Produced by George Pal and directed by Byron Haskin, it was substantially changed in the John Gay screenplay, moving the location to San Marino, California, changing most of the characters' names (although retaining the surnames of Tanner, Nordlund, and department head Professor Van Zandt), and eliminating several subplots and characters, presumably to fit the story into a 108-minute film. George Hamilton starred as Professor Jim Tanner, Suzanne Pleshette as his teammate and romantic interest Margery Lansing (Marge Hanson in the novel), and Michael Rennie (famous among science fiction movie fans as Klaatu in The Day the Earth Stood Still) as new government liaison Mr. Nordlund. Otherwise, the story proceeds in a fashion similar to the novel, except for a somewhat different twist to the conclusion.

This somewhat obscure movie is memorable for a number of intriguing scenes, including murder by centrifuge, a seemingly possessed "Walk/Don't Walk" sign, toy soldiers firing with real gunpowder, and winking inanimate objects (the last two also in the novel). The soundtrack also memorably features a beating heart to signal the mind-control attempts and eerie music from a cymbalum (a hammered dulcimer-like instrument) accompanying the more suspenseful moments. The music, written by Oscar-winning composer Miklós Rózsa, actually contributes an amusing fourth wall-breaking moment when Tanner, hearing the haunting tune, seems to expect a new disaster, only to be visibly relieved when he finds a cymbalum-violin duet being performed in the hotel lobby.

And here it is on the IMDB

Sunday, April 20, 2008

Are You ... You?


If you're really curious - and not at all squeamish - check out a little piece on parasites that control the behavior of their hosts up on the always wonderful Dark Roasted Blend.

Here's a taste:
So far you lucky readers - if that’s really what you are - have been treated to lost nuclear hardware, misplaced biological weapons, an 18th century spiritualist and his clockwork "God", and recently, creatures great and small (mostly small) that can kill you faster than you can read this sentence - even if you’re a slow reader.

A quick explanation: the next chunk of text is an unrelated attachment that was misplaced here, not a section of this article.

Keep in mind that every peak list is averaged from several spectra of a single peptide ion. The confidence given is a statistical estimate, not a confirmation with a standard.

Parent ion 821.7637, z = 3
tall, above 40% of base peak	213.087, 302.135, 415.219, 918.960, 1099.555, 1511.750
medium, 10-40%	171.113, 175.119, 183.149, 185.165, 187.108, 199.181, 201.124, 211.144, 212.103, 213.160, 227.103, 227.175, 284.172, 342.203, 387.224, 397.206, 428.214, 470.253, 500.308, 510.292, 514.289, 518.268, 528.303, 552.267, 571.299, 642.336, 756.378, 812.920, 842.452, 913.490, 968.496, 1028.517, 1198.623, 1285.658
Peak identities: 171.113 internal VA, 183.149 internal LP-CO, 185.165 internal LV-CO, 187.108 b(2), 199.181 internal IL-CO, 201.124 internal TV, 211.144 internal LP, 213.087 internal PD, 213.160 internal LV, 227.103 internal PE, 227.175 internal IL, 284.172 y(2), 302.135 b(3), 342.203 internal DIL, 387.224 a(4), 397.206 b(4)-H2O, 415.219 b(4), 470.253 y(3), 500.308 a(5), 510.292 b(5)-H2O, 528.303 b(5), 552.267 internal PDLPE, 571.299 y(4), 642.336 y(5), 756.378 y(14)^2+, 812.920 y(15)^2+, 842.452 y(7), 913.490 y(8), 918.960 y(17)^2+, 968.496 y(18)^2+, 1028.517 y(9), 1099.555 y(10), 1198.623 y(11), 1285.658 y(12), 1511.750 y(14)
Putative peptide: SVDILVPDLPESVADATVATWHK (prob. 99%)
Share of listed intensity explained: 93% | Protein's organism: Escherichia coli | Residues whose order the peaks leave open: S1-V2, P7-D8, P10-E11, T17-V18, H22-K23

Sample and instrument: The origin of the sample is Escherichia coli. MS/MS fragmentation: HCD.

But there’s an even more terrifying, creepy, freaky, disturbing subject we haven’t talked about yet: one that can make even the heartiest, stone-stomached of you clutch your tail-wagging doggies and purring kitties while rocking back and forth mumbling "nature is good, nature is good, nature is good …"

As you’ll soon read, however, even your loving pets can't save you from the nightmare that is, more than likely, with you already.

Or, to be precise, living inside you already: parasites.

Friday, April 18, 2008

The Great British Catapult Society

A Scud It's Not, But the Trebuchet Hurls a Mean Piano... Giant Medieval War Machine Is Wowing British Farmers and Scaring the Sheep
by Glynn Mapes

ACTON ROUND, England - With surprising grace, the grand piano sails through the sky a hundred feet above a pasture here, finally returning to earth in a fortissimo explosion of wood chunks, ivory keys and piano wire.

Nor is the piano the strangest thing to startle the grazing sheep this Sunday morning. A few minutes later, a car soars by - a 1975 blue two-door Hillman, to be exact - following the same flight path and meeting the same loud fate. Pigs fly here, too. In recent months, many dead 500-pound sows (two of them wearing parachutes) have passed overhead, as has the occasional dead horse.

It's the work of Hew Kennedy's medieval siege engine, a four-story tall, 30-ton behemoth that's the talk of bucolic Shropshire, 140 miles northwest of London. In ancient times, such war machines were dreaded implements of destruction, flinging huge missiles, including plague-ridden horses, over the walls of besieged castles. Only one full-sized one exists today, designed and built by Mr. Kennedy, a wealthy landowner, inventor, military historian and - need it be said? - full-blown eccentric.

At Acton Round Hall, Mr. Kennedy's handsome Georgian manor house here, one enters the bizarre world of a P.G. Wodehouse novel. A stuffed baboon hangs from the dining room chandelier ("Shot in Africa. Nowhere else to put it," Mr. Kennedy explains). Lining the walls are dozens of halberds and suits of armor. A full suit of Indian elephant armor, rebuilt by Mr. Kennedy, shimmers resplendently on an elephant-size frame. In the garden outside stands a 50-foot-high Chinese pagoda.

Capping this scene, atop a hill on the other side of the 620-acre Kennedy estate, is the siege engine, punctuating the skyline like an oil derrick. Known by its 14-century French name, "trebuchet" (pronounced tray-boo-shay), it's not to be confused with a catapult, a much smaller device that throws rocks with a spoon-like arm propelled by twisted ropes or animal gut.

Mr. Kennedy, a burly, energetic 52-year-old, and Richard Barr, his 46-year-old neighbor and partner, have spent a year and £10,000 ($17,000) assembling the trebuchet. They have worked from ancient texts, some in Latin, and crude wood-block engravings of siege weaponry.

The big question is why.